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We’ve had enough of government inactivity on NCDs

This week the world’s political leaders met at the UN General Assembly to discuss one of the greatest health challenges to affect us globally – the burden of non-communicable diseases.

Non-communicable diseases (NCDs) – or chronic diseases – are long-term debilitating conditions that cause immense pain and suffering. They include cancer, heart disease, diabetes, mental health, musculoskeletal conditions and many more illnesses.

We all know someone who suffers from one of these conditions, and it is no surprise that they disproportionately affect our most disadvantaged citizens.

Preventing and managing these conditions has become a global challenge.

The scale and magnitude of the problem is highlighted by the fact that this issue has become an ongoing focus of the UN General Assembly.

It is time for action, and it is time for a change.

The United Nations High-level Meeting on NCDs

The UN General Assembly is the main decision-making body of the UN, represented by 193 member states including Australia.

On 27 September 2018, the UN hosted its third High-level Meeting on NCDs in New York.

They convene High-level Meetings to focus on specific issues that require the highest level of coordinated action, and to demand international cooperation and urgent attention.

These High-level Meetings can focus on any number of important issues from health or poverty to climate change or nuclear disarmament.

In 2011, the first High-level Meeting on NCDs was held. This was the second time in the history of the UN that a High-level Meeting was held on a health-related issue, the first being HIV/AIDS. This reflects the enormity of the challenge we are faced with today.

We must give NCDs the same level of priority as we once did and continue to do with HIV/AIDS.

It was originally planned that this third High-level Meeting on NCDs would provide the opportunity for member states to report on their progress towards achieving Sustainable Development Goal 3.4 – to reduce premature death from NCDs by one third by 2030.

Unfortunately, member states did not report on their progress.

If they had, Australia would have reported that it is not on track to meet the target.

The Political Declaration

Instead of providing a comprehensive status update on NCDs, our leaders have made a vague and ambiguous Political Declaration containing no real targets or indicators to track meaningful progress and get the world back on track. Without such targets, it is impossible to hold our governments to account.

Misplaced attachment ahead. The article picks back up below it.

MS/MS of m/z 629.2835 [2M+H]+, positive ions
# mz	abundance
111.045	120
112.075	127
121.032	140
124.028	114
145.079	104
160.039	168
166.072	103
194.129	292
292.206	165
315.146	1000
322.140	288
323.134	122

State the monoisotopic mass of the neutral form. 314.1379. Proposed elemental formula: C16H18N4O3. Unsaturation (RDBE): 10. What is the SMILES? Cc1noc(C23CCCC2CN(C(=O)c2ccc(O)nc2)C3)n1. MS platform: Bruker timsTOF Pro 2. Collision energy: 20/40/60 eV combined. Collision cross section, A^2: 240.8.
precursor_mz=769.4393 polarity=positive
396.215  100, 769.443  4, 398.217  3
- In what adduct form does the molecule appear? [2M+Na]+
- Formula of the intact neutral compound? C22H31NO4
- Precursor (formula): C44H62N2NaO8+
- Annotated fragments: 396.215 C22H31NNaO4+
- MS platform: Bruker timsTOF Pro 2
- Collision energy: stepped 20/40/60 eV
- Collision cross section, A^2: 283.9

What is even more disappointing is the outrageous seven-year gap between the next proposed High-level Meeting. The length of time between meetings is widening – 2011, 2014, 2018, 2025 – yet the problem is not reducing.

We know the solutions, but they are mysteriously absent from the Political Declaration. It is extremely disappointing to see that they have so easily glossed over the action that is necessary for change.

There is no reference to the WHO Best Buys, and they have directly avoided any mention of strong fiscal and economic interventions (taxation). Despite the Lancet Taskforce on NCDs and Economics publishing a wealth of knowledge and evidence, they receive little more than a nod.

It is clear that the economic and business interests of certain high-income countries have been prioritised and used to silence the rest. This is incredibly disheartening as we know there are countries and governments championing for change.

We know that Big Food, Big Alcohol, Big Tobacco and Big Pharma have been lobbying hard for this ambiguity, that they are the reason the best buys aren’t mentioned and that they will continue to use any delay tactic they can. We must call them out on their unethical behaviour because until we stop them, we will only continue to see further preventable suffering and loss of life.

For more information on the Political Declaration our countries have signed, Vital Strategies have put together a ‘Winners and Losers’ plain-language breakdown

Following the meeting – what is next?

So what will happen following this great meeting of the world’s political heads?

Probably nothing.

Our leaders will go back to their countries and continue to do as they always have – unless we make them do more.

All governments and government departments globally must be held accountable. NCDs negatively impact more than half of the sustainable development goals. We need long-term, strong and meaningful whole-of-government action in order to truly see change.

The Foundation for Alcohol Research and Education (FARE) has joined nearly 300 civil society organisations from around the globe, in a statement calling on our governments to act now and stop ignoring the problem. They have a responsibility to prioritise the health and welfare of their citizens and instead have failed to capitalise on the perfect opportunity this high-level meeting presented them.

FARE and other public organisations will continue to hold governments to account, we will continue to call out the undue industry influence, and we will continue to advocate for change because we have had enough!

We can, and we must do more.

Madeleine Day

Maddie is a Senior Policy Officer at the Foundation for Alcohol Research and Education (FARE). She has a background in social change, research, communications and community development.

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